A second mode of PDT-induced cell death, discovered by our group, involves lysosomes. When a photosensitizer is accumulated in lysosomes, irradiation leads to lysosomal damage, release of proteases into the cytosol, and a proteolytic attack on the protein Bid. This results in formation of a truncated Bid (t-Bid) that is capable of interacting with mitochondria, again triggering apoptosis.
Loss of Bcl-2 function can also lead to the release of yet another protein termed Beclin. Beclin then can initiate a process known as autophagy. This is generally a survival pathway, resulting in the recycling of defective organelles and of cytosolic material so that the cell can survive starvation. In the case of PDT, autophagy can promote the survival of cells that have suffered only a minor degree of photodamage. If the cells attempt to recycle too much of their contents, this can become a death pathway. We were among the first groups to appreciate the role of autophagy in the totality of the cellular responses to PDT.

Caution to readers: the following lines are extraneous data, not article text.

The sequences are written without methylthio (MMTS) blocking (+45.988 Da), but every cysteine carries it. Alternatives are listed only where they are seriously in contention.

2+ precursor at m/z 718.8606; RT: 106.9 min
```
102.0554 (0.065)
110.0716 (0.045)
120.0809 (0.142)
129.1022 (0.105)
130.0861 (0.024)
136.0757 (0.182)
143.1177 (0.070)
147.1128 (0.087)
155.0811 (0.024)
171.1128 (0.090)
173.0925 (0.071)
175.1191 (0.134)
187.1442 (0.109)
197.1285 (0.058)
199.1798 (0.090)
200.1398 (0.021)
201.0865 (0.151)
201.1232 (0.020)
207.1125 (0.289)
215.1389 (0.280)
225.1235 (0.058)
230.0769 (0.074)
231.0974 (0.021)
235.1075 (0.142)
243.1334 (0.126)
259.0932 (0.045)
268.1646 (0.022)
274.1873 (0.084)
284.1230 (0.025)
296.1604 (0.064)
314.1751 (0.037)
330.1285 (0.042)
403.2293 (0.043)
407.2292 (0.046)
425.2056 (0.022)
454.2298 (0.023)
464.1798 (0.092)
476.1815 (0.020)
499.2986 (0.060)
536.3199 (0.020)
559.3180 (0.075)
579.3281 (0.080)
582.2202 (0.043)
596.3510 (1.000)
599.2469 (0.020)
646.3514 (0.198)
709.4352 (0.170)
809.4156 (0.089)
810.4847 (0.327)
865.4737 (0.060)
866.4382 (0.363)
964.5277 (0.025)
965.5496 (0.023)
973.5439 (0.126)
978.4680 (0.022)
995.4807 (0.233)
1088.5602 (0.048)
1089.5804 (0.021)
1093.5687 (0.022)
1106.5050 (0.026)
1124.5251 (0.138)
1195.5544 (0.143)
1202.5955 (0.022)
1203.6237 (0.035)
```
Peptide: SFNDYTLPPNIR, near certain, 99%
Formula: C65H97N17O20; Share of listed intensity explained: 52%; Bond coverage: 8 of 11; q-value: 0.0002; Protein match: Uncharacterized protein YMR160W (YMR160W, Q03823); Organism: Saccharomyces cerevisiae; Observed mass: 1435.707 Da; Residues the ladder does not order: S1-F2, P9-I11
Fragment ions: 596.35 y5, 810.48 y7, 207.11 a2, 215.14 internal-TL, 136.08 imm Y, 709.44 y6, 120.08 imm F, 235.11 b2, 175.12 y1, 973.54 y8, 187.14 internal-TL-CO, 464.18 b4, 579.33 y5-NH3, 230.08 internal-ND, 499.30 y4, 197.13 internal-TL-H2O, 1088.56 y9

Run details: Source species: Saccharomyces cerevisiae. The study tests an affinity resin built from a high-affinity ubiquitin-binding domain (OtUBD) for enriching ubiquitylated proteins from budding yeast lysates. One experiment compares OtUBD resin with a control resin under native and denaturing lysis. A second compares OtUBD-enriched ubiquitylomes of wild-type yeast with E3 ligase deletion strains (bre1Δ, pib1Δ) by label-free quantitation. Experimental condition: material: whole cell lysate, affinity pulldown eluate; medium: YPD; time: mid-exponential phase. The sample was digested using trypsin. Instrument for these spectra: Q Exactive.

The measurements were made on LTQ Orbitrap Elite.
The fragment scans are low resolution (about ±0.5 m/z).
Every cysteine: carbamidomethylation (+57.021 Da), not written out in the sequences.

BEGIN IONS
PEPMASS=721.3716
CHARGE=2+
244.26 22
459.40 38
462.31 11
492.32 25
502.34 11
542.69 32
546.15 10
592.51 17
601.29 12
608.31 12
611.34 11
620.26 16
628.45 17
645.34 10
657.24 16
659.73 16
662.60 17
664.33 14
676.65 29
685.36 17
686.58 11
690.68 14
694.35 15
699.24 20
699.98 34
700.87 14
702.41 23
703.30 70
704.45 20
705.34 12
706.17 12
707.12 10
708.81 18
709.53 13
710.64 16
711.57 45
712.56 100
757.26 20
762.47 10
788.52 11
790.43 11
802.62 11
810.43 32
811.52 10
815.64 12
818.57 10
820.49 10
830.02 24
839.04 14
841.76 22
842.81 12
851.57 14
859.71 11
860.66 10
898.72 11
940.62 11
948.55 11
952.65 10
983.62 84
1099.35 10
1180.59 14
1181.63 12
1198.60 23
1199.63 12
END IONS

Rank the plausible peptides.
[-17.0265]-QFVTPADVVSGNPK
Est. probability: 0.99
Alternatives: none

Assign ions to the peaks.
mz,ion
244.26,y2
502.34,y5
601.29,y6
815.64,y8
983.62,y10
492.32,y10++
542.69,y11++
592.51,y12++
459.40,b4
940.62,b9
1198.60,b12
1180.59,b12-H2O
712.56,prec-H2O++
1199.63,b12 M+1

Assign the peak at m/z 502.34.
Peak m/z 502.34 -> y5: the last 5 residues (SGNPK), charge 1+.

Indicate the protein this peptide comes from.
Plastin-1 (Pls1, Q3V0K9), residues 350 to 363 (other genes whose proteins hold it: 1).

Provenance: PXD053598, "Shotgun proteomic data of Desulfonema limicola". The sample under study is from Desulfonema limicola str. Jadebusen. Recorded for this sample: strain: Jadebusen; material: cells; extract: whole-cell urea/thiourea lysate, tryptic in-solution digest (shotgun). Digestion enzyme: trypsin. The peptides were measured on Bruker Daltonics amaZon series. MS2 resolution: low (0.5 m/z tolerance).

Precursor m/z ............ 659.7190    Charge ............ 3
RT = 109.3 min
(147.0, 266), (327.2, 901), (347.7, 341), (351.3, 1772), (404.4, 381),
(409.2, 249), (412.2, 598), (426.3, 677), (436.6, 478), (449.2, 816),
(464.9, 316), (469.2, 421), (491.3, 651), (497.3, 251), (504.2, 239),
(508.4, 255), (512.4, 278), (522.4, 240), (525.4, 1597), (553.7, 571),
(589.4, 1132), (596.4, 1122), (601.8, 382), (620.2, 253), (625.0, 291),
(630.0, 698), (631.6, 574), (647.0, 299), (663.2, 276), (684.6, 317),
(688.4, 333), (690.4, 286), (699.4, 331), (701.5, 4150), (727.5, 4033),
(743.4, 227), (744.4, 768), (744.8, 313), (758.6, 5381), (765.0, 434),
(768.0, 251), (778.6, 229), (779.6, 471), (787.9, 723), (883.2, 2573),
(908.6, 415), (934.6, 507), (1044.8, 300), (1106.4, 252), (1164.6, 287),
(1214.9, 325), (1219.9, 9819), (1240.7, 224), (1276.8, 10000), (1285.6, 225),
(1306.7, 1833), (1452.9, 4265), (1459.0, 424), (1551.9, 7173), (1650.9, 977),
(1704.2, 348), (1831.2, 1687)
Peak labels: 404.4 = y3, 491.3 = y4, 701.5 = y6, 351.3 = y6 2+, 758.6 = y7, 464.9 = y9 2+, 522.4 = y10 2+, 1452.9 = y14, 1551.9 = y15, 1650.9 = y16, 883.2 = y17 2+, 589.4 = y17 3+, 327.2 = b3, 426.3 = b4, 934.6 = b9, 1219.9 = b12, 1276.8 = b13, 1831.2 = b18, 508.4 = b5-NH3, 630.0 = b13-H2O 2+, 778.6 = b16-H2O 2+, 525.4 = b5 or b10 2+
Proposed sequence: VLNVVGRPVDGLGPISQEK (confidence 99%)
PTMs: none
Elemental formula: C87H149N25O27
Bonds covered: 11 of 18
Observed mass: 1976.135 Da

Since the autophagic recycling process involves fusion of autophagic vesicles with lysosomes, photodamage to lysosomes can interrupt autophagy. This leads to the initiation of apoptosis via a pathway that is not completely understood. As a result, photodamage directed against lysosomes can be especially effective since the protective effects of autophagy are absent.
When the ER is a target for photodamage, this can result in a new mode of cell death termed paraptosis. The result is an extensive pattern of cytoplasmic vacuole formation that is not associated with apoptosis. Paraptosis can bring about the death of malignant cell types with an impaired apoptotic pathway and meu be responsible for the high degree of efficacy of PDT.